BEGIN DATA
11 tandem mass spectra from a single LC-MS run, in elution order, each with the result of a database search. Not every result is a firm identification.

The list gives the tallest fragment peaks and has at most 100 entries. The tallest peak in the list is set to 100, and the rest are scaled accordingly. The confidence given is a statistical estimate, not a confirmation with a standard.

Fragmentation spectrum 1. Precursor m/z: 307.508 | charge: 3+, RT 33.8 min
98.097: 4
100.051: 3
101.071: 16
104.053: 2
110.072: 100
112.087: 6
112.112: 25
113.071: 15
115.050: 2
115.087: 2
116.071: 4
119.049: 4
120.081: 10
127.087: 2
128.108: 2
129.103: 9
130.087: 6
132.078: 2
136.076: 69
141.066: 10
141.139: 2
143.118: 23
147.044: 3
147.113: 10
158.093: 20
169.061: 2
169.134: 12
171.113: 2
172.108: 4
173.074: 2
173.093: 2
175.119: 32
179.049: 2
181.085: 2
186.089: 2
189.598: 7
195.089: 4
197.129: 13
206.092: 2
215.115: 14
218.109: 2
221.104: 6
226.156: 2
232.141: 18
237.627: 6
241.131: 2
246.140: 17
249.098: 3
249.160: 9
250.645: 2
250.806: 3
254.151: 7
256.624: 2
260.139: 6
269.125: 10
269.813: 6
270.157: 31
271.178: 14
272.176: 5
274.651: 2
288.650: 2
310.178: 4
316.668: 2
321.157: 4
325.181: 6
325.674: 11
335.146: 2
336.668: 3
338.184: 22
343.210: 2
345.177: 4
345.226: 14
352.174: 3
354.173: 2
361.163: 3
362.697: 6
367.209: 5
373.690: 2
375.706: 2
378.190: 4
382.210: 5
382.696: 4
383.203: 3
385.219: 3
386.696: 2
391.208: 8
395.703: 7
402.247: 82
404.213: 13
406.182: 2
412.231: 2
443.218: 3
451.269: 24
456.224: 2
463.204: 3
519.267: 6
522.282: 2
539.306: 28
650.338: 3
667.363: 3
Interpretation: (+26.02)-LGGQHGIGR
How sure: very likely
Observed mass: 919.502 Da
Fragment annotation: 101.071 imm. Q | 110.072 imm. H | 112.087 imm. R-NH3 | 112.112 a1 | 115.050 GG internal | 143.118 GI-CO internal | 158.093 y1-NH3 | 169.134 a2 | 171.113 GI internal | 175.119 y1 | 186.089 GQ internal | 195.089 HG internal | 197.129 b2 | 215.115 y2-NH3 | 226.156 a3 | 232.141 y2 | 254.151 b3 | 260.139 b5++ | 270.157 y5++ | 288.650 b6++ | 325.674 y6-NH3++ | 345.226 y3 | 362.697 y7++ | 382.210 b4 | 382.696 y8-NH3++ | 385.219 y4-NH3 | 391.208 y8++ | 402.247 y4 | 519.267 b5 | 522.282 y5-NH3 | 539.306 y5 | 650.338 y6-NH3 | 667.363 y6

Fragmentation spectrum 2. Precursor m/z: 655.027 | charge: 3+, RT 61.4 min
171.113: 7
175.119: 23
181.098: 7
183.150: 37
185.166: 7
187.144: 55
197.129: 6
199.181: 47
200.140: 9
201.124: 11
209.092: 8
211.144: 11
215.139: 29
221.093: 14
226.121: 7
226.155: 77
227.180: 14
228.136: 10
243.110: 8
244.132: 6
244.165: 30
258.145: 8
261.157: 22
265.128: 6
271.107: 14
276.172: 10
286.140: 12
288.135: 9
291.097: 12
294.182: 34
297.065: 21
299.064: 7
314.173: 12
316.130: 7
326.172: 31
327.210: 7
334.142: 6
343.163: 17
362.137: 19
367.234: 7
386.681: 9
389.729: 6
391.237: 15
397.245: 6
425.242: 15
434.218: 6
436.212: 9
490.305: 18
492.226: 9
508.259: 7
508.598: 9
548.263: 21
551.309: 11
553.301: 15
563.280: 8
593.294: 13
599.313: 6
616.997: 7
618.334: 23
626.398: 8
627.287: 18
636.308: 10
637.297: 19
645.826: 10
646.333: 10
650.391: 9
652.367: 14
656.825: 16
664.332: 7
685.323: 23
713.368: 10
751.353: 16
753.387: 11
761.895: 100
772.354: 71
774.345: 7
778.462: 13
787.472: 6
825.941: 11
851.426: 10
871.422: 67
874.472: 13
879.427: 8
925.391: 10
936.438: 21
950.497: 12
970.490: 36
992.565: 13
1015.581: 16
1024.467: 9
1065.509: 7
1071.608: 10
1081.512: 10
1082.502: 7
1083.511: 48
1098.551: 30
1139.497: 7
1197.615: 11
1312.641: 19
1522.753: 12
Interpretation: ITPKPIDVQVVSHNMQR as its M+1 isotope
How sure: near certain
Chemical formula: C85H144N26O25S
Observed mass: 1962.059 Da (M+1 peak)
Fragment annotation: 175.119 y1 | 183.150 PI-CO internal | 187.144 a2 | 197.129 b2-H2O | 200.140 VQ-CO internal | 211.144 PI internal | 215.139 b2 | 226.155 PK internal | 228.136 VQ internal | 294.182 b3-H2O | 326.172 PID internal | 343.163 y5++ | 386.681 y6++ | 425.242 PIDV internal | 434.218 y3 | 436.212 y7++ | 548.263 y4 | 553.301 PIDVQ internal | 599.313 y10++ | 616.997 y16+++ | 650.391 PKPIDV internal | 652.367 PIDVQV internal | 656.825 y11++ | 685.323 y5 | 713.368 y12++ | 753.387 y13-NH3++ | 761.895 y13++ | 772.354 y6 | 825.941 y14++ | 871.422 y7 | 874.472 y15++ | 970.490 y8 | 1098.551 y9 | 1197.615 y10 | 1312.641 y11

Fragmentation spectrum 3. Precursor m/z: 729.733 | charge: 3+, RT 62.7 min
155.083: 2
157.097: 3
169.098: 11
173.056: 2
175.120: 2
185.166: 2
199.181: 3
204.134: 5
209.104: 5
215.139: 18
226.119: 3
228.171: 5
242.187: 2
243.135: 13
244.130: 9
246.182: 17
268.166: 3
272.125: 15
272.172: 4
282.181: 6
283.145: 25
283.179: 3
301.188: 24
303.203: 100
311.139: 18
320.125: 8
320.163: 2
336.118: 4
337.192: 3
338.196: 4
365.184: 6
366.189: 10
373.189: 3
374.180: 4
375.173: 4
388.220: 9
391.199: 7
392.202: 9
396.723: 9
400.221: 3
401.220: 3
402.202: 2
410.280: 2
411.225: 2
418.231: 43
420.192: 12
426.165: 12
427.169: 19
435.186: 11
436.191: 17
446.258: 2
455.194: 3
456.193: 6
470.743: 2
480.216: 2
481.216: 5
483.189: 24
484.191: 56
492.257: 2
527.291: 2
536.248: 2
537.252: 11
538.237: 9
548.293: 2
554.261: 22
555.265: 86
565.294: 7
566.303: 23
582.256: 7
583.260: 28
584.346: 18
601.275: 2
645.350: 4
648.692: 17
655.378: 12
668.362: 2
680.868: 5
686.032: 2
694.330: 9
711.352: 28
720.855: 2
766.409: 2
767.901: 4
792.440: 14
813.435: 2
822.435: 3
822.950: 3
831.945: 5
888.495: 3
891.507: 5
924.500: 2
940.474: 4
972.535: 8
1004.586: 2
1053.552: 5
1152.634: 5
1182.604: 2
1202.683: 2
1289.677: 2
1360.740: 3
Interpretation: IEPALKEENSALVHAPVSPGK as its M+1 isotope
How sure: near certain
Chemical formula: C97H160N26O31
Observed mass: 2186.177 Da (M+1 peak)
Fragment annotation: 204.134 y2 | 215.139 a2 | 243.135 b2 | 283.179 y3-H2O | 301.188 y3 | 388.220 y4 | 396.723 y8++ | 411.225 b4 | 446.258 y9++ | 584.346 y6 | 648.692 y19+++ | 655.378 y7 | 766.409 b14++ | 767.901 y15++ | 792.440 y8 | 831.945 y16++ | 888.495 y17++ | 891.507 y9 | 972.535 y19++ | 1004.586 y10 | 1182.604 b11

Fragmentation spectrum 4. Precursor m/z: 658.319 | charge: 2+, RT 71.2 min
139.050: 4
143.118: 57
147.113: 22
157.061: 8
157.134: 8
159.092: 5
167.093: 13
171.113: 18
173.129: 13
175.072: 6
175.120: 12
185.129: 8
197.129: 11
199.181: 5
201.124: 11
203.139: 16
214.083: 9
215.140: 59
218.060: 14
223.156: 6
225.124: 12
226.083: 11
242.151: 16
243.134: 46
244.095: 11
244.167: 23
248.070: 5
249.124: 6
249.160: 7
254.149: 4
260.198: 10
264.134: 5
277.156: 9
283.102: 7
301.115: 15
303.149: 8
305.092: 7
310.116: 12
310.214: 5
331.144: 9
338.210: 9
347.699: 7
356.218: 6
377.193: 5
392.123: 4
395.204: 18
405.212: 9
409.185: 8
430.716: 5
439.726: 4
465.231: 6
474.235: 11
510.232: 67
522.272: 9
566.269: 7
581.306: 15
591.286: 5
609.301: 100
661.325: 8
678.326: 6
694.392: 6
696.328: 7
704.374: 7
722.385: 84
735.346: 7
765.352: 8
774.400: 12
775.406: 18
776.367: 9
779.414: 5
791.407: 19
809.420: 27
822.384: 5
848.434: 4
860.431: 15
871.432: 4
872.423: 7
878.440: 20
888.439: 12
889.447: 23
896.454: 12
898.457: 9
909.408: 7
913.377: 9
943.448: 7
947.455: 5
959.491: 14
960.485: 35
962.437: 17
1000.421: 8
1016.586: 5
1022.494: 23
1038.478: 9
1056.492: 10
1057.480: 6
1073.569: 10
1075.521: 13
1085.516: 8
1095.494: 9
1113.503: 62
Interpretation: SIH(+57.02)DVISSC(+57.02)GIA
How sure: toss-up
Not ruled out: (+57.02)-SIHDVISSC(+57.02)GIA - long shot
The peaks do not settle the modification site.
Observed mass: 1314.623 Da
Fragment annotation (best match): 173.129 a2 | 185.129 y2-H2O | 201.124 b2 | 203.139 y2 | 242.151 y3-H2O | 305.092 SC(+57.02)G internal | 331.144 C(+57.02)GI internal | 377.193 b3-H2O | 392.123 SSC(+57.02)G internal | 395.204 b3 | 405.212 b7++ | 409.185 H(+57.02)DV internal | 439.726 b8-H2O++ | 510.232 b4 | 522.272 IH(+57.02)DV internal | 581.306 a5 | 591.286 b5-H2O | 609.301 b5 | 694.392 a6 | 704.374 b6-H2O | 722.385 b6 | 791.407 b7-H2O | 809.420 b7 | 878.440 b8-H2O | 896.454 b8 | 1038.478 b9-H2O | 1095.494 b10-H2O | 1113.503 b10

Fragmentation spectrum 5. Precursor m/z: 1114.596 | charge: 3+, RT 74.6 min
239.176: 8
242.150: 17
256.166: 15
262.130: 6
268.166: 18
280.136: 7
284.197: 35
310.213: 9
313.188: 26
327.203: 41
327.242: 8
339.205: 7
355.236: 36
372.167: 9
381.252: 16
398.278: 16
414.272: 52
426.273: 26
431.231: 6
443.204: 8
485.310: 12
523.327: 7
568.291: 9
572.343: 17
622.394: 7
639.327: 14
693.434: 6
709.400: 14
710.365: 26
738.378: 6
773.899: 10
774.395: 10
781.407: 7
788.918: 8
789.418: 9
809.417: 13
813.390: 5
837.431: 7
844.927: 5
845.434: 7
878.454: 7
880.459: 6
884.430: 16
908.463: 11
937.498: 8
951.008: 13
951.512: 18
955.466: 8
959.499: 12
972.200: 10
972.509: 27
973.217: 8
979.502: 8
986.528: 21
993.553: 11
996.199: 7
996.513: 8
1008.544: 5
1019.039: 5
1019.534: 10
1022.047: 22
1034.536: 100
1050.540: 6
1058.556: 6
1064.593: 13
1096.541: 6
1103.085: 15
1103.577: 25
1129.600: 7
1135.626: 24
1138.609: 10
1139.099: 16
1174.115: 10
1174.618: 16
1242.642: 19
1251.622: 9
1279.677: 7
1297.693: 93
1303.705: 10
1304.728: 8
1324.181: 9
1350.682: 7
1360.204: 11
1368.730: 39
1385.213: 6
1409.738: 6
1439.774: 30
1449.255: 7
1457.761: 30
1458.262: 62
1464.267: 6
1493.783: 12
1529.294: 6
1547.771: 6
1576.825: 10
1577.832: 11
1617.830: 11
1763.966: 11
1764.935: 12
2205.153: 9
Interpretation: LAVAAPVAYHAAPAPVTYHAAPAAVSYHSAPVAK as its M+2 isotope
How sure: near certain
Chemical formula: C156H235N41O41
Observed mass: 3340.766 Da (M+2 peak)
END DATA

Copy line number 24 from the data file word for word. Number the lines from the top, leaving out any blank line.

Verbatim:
141.139: 2